21. Today I'm participating in a community #PokemonYellow #Speedrun race! Come swing by the #Twitch stream to hear the many voices of the community and watch the game be completely destroyed! Later, I'll be playing more #DarkSoulsII ROYZYABOY! https://www.twitch.tv/royzoga123
  22. Who's ready for more #DarkSoulsII tonight? Come swing by the #Twitch stream and hang out as I continue my first playthrough! Hopefully we'll get our Edgelord Scythe tonight too. ROYZYABOY! https://www.twitch.tv/royzoga123
  23. Tonight I'm starting #DarkSoulsII for the first time. Be sure to swing by and catch it on the #Twitch stream. We're going with an incredibly anime-ish build, so it's bound to be tons of fun. Or go terribly, hah! ROYZYABOY! https://www.twitch.tv/royzoga123
  24. We're just a week out from the release of Choice Provision's Runner3 and the anticipation fans are feeling couldn't be any higher. But if you thought Choice Provisions was done announcing surprises, think again. The developer revealed that two high-profile indie characters will be able to be unlocked as playable characters in-game. First up is Yacht Club's Shovel Knight, who has made cameo appearances in a number of indie games since his self-titled, breakout game in 2014. As for the second character, it's none other than Eddie Riggs, the protagonist of Brutal Legend. Fans may recall that Double Fine recently received the rights back from EA for the game, meaning you could possibly see Eddie Riggs make appearances in other games as well. Finally, a third character that was revealed was none other than Charles Martinet, also known as The Narrator of Runner2 and Runner3. But you would probably know him better as the iconic voice of Nintendo's Mario for the last 22 years. I... probably wouldn't expect to hear him do Mario's voice here, however. You know, all of that copyright stuff and such. You can play as all three cameo characters (well, when you unlock them) when Runner3 hits the Nintendo Switch eShop first on May 22 and then on Xbox One, PlayStation 4, and PC at a later date. Source: Runner3.game Are you looking forward to playing as these characters in Runner3?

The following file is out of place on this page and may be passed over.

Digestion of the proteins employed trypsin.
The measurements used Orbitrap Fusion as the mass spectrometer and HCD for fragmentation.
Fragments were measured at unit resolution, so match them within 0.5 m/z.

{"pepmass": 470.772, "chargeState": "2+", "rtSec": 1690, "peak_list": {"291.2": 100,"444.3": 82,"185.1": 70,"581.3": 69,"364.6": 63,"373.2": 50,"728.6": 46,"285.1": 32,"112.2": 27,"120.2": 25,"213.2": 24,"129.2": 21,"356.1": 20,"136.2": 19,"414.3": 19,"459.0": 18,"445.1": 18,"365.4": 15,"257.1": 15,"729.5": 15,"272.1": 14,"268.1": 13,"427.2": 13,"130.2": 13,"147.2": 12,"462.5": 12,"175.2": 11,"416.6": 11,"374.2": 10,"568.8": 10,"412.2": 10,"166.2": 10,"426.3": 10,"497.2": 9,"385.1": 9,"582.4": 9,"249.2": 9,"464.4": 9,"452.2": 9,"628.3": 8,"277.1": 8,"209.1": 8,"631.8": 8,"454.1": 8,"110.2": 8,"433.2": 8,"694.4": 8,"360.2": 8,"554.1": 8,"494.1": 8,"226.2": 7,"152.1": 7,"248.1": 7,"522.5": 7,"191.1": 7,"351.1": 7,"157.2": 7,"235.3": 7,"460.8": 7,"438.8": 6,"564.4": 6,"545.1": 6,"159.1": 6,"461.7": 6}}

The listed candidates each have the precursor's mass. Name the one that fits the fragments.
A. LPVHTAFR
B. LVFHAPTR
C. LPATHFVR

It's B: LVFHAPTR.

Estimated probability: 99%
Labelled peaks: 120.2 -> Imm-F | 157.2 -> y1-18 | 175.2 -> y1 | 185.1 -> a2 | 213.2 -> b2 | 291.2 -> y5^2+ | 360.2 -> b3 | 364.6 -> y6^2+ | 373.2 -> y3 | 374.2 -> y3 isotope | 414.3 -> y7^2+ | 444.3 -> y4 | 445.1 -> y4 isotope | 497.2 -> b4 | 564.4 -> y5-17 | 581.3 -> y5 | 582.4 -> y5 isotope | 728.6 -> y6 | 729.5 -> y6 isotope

25. Let's see if I can go ahead and finish up #NiNoKuni2 tonight on #Twitch! Come swing by the stream and enjoy the epic conclusion to a beautiful JRPG fantasy. ROYZYABOY! https://www.twitch.tv/royzoga123